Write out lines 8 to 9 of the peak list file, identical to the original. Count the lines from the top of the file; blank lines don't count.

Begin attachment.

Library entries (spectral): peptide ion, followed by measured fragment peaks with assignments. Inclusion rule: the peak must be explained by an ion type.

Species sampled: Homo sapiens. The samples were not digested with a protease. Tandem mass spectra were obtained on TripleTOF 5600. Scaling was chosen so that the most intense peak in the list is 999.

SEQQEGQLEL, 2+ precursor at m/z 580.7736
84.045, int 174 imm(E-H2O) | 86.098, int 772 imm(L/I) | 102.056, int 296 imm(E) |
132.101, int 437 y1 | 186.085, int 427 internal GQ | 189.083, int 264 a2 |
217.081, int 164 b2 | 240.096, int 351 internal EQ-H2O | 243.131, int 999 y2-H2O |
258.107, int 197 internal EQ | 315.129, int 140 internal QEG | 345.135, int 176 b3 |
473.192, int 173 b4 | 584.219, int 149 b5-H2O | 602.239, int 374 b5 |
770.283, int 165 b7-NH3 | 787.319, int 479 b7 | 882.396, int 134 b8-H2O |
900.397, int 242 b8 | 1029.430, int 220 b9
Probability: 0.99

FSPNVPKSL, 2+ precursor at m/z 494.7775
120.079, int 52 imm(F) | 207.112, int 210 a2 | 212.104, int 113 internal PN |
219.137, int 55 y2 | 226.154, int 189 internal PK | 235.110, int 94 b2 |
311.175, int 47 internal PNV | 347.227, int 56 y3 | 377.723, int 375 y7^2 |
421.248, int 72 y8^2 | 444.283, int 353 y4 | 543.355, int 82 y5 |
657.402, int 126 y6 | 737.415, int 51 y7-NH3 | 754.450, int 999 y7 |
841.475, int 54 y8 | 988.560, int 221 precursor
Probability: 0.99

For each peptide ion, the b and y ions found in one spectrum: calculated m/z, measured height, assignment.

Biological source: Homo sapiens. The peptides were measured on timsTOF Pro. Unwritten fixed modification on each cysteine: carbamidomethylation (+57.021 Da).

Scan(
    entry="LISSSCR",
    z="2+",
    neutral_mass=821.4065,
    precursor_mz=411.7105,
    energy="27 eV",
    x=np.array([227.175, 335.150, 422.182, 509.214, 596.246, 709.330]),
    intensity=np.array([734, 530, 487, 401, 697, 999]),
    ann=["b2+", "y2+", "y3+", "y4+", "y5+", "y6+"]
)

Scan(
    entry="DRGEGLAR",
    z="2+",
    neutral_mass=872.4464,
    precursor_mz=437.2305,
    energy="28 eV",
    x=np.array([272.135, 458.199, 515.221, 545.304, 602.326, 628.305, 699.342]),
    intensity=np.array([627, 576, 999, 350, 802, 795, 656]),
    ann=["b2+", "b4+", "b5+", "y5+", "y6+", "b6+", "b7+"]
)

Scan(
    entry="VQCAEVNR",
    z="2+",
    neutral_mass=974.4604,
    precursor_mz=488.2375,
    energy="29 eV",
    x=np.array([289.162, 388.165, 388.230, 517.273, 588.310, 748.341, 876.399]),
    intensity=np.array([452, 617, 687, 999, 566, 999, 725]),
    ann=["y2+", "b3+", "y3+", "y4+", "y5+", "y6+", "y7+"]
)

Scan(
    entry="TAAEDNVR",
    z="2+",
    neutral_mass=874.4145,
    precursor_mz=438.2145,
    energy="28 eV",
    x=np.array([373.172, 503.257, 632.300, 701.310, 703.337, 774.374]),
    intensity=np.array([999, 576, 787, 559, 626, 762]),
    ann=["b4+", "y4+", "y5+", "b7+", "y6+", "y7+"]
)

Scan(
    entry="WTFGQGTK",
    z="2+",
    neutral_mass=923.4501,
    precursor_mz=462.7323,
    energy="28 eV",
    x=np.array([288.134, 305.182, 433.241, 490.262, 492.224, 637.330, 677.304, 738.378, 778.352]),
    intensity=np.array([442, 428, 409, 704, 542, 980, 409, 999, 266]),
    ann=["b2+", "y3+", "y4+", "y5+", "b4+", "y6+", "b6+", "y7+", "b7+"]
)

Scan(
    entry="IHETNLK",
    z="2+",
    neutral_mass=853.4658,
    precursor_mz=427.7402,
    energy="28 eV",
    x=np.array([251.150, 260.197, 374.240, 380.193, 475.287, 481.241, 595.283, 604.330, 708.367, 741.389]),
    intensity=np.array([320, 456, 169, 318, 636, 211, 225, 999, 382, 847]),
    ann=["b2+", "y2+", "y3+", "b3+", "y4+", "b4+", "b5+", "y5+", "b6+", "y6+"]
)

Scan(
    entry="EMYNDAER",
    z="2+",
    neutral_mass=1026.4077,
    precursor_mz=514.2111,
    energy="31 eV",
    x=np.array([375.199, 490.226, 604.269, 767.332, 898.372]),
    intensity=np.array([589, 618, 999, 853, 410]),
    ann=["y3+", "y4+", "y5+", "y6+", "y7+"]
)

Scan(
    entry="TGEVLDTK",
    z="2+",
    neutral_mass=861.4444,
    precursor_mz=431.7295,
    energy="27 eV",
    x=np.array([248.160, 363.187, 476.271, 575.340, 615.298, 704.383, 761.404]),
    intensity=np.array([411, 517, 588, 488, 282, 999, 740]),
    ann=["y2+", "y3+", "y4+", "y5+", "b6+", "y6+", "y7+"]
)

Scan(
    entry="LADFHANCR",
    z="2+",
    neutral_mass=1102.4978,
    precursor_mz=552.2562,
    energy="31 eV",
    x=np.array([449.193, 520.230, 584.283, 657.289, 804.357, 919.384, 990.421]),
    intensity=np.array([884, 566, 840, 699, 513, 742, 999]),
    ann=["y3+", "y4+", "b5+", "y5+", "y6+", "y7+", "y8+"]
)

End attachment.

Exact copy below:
473.192, int 173 b4 | 584.219, int 149 b5-H2O | 602.239, int 374 b5 |
770.283, int 165 b7-NH3 | 787.319, int 479 b7 | 882.396, int 134 b8-H2O |